4) earth’s magnetic field.

5) sense of smell.

Night migrators that use the stars to navigate have been known to spend the night if the sky is to cloudy.

Experiments show that most migratory birds have a built-in sense of direction and know innately which direction they need to travel.

First year Starlings in Europe kept in a covered cage and away from birds which have already migrated once or more, still move to the South side of the cage when the time comes for them to migrate.

Some birds appear to use landmarks and obviously at a height of several thousand feet they can see a considerable distance.

Here is another test.

Young crows born and raised in Alberta, Canada and then kept caged until after all the population had flown South and the first snows had fallen flew straight to Oklahoma where the rest of their flock was.

Some strong instincts there.

How about this test?

Is migration strictly instinct?

Mallards are migratory in Finland, but not in England.

Young hatched from eggs taken from English Mallards and put under Finish females had no problems migrating with the rest of the population.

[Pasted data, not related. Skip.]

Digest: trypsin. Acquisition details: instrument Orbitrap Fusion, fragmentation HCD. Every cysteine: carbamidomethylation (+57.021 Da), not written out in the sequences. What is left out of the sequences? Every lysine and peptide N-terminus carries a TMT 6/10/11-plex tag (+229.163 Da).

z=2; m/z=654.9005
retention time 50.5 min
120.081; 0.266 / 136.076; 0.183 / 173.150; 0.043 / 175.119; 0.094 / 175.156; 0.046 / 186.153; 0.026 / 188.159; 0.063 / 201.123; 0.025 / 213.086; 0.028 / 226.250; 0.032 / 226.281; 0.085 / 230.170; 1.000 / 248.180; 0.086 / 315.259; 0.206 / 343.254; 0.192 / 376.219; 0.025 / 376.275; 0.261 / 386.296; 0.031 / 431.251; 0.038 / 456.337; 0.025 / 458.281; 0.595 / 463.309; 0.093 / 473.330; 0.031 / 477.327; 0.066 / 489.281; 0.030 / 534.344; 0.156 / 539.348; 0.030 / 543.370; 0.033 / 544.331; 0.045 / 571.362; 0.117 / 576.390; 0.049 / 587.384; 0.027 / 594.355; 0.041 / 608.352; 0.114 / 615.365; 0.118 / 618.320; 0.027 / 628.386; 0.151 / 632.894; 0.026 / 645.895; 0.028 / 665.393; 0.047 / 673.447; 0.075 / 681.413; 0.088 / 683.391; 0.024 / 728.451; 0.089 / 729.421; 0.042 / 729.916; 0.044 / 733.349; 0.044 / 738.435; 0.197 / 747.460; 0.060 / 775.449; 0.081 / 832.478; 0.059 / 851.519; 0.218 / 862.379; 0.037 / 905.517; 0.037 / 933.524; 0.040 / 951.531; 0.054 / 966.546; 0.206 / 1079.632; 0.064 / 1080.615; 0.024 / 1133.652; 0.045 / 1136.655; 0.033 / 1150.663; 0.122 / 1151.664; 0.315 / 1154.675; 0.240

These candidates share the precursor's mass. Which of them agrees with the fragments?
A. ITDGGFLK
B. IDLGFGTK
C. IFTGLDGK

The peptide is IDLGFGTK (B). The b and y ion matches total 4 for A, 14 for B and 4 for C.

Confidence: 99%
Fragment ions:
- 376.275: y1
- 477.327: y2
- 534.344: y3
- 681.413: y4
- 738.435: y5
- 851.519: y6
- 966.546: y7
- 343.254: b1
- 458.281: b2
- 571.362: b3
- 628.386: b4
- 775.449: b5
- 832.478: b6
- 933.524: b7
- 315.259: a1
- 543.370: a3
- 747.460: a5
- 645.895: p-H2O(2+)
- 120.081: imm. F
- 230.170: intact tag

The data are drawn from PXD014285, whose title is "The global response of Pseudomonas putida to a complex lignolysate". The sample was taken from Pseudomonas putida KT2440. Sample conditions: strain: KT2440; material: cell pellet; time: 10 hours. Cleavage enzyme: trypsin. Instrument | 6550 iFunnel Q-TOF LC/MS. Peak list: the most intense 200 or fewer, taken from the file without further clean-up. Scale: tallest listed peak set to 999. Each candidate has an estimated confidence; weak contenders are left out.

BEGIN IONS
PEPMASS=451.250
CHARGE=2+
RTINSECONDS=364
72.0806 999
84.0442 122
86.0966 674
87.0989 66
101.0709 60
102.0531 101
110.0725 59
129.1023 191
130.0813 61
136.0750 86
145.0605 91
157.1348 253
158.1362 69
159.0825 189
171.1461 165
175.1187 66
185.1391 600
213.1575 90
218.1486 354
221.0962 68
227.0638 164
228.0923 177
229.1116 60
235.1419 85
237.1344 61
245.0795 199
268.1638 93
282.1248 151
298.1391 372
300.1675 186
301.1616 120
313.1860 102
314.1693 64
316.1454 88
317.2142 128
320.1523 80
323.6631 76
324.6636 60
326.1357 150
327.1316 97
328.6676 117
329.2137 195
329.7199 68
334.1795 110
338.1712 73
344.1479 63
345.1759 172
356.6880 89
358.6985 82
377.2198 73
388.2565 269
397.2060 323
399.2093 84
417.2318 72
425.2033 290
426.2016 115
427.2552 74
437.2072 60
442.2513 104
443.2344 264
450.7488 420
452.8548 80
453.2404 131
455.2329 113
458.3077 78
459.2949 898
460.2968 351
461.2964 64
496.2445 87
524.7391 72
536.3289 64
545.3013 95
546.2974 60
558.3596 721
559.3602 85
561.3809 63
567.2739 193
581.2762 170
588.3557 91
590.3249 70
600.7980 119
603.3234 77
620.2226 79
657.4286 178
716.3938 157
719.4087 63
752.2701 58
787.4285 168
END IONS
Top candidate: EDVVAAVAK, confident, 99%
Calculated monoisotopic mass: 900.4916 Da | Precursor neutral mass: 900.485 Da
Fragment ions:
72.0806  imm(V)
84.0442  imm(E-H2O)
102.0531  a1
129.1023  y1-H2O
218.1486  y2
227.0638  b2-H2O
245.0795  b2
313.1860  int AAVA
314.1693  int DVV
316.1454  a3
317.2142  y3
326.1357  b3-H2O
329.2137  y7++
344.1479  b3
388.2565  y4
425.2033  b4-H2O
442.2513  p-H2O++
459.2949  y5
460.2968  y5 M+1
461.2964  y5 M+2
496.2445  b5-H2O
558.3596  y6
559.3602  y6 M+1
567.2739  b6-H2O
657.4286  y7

No hard wire here.

For many species of birds, migration is indeed a learned thing.

the next time someone calls you a bird brain, thank them for the compliment.

Look at the survival instincts an adult bird has.

The biggest issues or dangers migrating birds do face are man made obstacles. Hundreds of thousand of birds die every year with in air collisions. Birds crash into sky scrapers, radio towers and guide wires. Now wind machines are becoming a big concern. Cities are now lighting up tall buildings to help out night flyers, but towers and guide wires are a different story. Often towers are built on remote hills and wind machines are being built in major flyways. Enjoy Fall Migration.

And how about the “GPS”?

Ron Patterson is a Wildlife Habitat Naturalist, Master Naturalist, Michigan Certified Nurseryman and Backyard birding expert.

With more than 40 years experience, Ron,s passion and knowledge can help you ‘Garden for Wildlife’ and enjoy wild birds more.